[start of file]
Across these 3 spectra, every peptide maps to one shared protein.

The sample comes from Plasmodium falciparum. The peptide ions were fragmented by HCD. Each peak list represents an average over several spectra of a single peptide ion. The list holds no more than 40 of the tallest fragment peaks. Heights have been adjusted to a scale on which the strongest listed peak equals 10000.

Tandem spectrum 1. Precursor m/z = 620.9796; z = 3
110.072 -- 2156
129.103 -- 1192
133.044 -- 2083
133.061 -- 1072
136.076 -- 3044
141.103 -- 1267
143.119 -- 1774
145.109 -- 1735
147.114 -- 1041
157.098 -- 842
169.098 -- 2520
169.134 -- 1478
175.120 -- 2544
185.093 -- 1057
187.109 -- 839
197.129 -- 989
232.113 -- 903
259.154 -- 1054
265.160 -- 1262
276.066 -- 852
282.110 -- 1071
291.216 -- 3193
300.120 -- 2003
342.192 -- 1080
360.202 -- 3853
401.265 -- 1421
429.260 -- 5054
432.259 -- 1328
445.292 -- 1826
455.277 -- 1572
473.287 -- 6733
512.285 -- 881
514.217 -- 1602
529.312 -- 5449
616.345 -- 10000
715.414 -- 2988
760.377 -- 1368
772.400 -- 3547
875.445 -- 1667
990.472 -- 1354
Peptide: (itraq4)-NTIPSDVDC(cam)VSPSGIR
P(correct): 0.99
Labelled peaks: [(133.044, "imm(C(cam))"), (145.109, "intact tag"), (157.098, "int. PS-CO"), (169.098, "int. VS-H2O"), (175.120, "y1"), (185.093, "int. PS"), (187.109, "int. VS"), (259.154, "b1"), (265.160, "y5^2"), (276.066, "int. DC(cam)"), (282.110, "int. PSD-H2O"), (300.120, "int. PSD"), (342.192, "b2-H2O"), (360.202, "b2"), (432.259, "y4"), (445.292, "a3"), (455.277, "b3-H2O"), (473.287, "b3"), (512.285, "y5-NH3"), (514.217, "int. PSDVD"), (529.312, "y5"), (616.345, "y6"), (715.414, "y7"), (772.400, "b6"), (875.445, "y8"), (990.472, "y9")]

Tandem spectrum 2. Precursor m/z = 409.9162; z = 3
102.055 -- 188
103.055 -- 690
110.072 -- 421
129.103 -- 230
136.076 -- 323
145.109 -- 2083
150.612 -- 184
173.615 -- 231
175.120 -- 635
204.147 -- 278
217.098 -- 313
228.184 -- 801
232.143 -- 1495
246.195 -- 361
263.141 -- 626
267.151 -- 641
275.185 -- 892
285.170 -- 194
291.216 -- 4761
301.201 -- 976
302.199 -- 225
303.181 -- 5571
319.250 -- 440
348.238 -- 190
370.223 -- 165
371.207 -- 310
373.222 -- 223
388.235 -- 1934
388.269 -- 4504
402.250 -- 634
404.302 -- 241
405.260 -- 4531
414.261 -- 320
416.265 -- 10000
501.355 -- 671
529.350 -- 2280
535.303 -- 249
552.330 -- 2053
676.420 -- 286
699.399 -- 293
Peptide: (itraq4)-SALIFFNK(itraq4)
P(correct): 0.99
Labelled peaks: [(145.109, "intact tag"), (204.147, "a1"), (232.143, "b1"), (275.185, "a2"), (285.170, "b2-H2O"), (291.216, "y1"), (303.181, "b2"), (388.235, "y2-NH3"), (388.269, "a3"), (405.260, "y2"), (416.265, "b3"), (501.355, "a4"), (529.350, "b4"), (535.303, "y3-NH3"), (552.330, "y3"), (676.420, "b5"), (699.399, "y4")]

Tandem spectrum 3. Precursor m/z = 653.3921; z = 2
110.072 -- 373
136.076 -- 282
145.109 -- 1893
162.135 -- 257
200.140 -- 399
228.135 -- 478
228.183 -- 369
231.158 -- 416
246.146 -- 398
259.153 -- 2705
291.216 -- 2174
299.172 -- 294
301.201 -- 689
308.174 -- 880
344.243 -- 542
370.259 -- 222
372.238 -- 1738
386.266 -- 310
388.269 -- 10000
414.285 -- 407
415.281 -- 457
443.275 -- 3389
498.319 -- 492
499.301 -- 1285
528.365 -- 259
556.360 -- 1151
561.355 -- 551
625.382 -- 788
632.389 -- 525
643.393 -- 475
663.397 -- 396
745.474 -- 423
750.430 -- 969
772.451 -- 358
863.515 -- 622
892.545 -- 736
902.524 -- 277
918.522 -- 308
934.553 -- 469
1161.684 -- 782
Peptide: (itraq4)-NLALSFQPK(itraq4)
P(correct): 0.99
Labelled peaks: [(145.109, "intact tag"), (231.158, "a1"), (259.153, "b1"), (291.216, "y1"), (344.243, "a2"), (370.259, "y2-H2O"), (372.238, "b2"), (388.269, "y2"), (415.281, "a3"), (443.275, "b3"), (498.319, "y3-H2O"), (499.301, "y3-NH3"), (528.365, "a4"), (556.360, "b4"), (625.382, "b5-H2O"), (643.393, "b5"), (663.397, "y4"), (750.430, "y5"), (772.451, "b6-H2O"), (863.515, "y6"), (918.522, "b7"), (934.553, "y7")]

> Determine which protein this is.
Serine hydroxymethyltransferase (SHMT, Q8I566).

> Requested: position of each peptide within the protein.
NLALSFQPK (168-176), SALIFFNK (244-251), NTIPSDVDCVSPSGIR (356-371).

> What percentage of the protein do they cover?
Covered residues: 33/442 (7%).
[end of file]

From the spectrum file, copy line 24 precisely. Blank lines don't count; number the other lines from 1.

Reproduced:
282.110 -- 1071